An important note: None of the information below is a substitute for information and guidance from your own doctor, therapist, or specialist. Everyone is different, and while mindfulness can be helpful for a number of reasons, it will not have the same impact for everyone.
I first learned about mindfulness and how it works back in 2011. At the time, I was in treatment for an eating disorder. No, I’m not ashamed of it; talking about what I’ve gone through has been hugely therapeutic for me. Anyway, mindfulness was presented to me as a practice which could be beneficial in rediscovering my relationship with food.
Now that we are dealing with a global pandemic, I believe mindfulness has plenty of new applications; and it can help just about anyone. So I thought it might be helpful to pass on what I’ve learned in the hopes that someone else can be comforted too.
What is Mindfulness?
It is a habit, one that can be cultivated into daily use. It’s a fancy word for awareness and staying present. Feeling the ground beneath our feet and the wind beneath our hair, and recognizing where we are and what we are doing. In eating disorder recovery, I was slowing down during meals; smelling and taking small bites of various foods to reacquaint myself with it before proceeding with the full serving (or not!)
The research shows that when mindfulness becomes a regular part of your life, your brain can literally reshape itself.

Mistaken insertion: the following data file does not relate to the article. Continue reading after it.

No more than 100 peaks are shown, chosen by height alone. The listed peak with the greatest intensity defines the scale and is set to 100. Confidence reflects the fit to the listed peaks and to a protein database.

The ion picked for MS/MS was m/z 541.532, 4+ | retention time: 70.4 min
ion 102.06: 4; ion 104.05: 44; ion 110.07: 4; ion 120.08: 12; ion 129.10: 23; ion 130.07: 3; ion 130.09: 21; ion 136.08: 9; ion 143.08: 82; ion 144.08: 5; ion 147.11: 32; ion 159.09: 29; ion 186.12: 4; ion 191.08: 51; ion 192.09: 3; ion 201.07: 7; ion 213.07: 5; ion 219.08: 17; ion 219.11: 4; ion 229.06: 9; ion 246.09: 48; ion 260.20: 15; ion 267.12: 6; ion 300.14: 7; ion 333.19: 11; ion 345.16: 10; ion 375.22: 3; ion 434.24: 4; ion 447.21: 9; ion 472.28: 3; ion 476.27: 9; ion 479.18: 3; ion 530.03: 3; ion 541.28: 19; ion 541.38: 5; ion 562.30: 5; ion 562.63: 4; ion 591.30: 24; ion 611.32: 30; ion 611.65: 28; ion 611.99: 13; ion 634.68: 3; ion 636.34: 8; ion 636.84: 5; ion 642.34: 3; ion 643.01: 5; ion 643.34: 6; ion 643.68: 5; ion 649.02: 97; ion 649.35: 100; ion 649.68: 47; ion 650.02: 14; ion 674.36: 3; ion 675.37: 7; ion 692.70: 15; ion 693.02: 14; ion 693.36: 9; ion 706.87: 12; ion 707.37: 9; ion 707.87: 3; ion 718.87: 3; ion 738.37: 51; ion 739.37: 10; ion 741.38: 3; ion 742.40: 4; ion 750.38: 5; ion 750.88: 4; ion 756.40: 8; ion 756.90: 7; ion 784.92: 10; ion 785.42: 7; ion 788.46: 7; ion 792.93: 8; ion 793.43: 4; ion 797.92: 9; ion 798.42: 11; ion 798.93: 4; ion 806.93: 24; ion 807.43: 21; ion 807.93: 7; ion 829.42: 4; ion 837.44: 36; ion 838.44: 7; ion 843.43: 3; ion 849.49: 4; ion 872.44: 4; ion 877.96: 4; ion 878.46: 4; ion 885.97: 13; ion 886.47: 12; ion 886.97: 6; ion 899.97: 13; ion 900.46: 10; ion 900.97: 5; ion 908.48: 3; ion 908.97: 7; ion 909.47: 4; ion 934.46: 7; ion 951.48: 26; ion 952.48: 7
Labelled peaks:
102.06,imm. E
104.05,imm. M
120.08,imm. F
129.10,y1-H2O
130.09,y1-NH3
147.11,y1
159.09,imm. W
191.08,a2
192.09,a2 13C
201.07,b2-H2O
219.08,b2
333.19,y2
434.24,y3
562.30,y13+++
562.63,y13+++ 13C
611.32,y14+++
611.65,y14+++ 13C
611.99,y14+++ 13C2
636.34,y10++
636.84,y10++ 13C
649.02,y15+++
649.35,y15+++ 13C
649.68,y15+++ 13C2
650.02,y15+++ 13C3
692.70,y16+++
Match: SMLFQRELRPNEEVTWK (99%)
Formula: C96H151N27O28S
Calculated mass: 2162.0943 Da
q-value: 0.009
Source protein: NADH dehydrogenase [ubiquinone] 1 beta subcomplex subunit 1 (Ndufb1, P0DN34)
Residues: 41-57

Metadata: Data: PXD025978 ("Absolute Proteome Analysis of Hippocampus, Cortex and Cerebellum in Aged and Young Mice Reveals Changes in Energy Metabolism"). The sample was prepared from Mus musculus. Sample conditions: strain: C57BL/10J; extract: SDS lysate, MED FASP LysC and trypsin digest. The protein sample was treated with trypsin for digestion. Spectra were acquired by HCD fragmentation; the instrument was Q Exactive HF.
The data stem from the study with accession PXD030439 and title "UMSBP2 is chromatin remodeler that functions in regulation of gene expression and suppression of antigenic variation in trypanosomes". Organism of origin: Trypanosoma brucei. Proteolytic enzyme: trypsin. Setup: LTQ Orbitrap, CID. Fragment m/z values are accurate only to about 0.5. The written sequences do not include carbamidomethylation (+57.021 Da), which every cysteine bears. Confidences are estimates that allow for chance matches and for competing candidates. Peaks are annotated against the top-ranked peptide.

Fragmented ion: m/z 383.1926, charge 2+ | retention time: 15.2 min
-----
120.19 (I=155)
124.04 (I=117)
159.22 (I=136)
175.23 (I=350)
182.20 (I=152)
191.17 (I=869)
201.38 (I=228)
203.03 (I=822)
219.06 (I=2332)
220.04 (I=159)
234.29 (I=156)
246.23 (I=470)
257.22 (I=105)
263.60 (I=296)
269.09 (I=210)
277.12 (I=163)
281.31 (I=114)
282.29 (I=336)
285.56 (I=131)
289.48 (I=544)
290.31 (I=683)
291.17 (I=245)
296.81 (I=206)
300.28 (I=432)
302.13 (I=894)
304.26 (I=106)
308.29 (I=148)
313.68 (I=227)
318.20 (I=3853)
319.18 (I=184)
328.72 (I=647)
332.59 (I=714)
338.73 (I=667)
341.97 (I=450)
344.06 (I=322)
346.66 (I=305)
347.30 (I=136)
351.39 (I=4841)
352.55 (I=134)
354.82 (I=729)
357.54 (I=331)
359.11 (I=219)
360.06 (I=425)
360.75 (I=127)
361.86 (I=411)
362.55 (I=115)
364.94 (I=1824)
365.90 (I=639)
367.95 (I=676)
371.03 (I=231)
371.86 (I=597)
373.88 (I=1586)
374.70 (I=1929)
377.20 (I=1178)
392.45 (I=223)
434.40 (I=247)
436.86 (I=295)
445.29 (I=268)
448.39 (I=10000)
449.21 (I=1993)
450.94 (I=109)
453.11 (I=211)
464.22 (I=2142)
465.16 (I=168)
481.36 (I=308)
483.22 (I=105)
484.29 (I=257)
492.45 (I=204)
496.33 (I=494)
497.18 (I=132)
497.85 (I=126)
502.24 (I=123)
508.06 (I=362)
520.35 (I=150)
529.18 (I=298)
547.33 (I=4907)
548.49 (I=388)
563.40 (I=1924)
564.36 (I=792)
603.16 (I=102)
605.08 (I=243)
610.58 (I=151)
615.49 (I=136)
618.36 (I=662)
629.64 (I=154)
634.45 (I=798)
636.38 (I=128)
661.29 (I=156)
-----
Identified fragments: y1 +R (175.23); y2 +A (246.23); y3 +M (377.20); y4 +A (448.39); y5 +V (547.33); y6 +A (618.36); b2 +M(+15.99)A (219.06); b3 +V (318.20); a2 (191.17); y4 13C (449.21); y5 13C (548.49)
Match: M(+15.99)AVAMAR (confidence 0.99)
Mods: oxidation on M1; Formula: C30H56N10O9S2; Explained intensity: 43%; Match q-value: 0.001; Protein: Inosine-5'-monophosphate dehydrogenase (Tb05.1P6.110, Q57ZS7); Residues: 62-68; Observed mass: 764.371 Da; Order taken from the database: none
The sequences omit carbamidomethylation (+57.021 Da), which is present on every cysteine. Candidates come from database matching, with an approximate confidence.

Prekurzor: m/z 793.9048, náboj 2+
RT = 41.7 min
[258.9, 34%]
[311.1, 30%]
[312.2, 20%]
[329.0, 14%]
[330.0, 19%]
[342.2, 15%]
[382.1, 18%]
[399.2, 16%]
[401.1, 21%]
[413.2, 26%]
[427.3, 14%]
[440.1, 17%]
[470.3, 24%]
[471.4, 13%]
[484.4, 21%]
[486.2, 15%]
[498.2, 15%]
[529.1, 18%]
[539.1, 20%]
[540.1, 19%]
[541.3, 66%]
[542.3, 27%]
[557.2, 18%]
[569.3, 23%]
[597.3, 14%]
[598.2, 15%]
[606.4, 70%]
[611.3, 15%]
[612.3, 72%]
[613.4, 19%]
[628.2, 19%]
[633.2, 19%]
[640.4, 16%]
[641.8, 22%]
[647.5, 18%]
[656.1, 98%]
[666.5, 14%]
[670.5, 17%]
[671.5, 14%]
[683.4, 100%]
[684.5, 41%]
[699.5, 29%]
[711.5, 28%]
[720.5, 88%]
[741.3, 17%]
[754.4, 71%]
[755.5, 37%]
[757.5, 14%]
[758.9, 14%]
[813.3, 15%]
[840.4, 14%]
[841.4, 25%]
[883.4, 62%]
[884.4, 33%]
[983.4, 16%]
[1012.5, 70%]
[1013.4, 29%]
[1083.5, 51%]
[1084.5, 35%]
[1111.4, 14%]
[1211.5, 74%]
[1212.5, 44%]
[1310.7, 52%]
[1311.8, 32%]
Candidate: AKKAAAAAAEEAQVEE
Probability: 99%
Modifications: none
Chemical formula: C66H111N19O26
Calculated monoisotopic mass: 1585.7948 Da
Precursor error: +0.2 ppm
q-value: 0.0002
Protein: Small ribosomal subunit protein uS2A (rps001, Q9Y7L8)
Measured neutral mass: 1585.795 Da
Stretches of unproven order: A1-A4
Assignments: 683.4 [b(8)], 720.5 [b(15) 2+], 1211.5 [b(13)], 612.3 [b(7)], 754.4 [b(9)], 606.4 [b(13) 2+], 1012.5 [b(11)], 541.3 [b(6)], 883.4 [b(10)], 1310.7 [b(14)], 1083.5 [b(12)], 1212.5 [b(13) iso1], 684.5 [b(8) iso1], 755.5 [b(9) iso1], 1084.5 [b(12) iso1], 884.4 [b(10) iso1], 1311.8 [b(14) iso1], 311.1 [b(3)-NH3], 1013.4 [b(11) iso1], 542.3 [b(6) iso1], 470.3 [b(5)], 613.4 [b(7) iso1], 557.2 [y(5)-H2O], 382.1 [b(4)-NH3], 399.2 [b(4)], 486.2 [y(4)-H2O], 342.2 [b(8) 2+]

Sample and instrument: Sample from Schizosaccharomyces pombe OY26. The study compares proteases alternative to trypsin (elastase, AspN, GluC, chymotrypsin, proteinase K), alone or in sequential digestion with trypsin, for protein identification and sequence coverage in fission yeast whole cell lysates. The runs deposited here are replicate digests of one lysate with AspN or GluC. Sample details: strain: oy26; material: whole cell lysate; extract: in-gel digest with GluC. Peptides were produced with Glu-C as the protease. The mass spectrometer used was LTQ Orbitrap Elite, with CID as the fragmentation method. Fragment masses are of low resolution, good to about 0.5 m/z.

The Benefits of Mindfulness (according to Harvard Health)
Improved Wellbeing – better engagement in activities, better processing of tough situations, and less preoccupation with the things we cannot control.
Improved Physical Health – reduction of stress and chronic pain, better sleep and better food digestion.
Improved Mental Health – improvements with anxiety, depression, OCD, and other mental health challenges
How to Create a Mindfulness Practice
The first thing to do when creating a mindfulness practice is to let go of expectations. This is not a performance. You are not being judged or graded. There is no “success” or “failure” here. That may be a difficult hurdle for some people to cross. Next, you can follow this primer from mindful.org:
Try to do this once a day. It should take about 10 minutes, max. Don’t overdo it. Once that habit is formed, try practicing mindfulness at the dinner table. During yoga. Out in the backyard. While walking the dogs. I promise that just the attempt will benefit you in one way or another!
And if you do start up a mindfulness practice and have fun with it, let me know!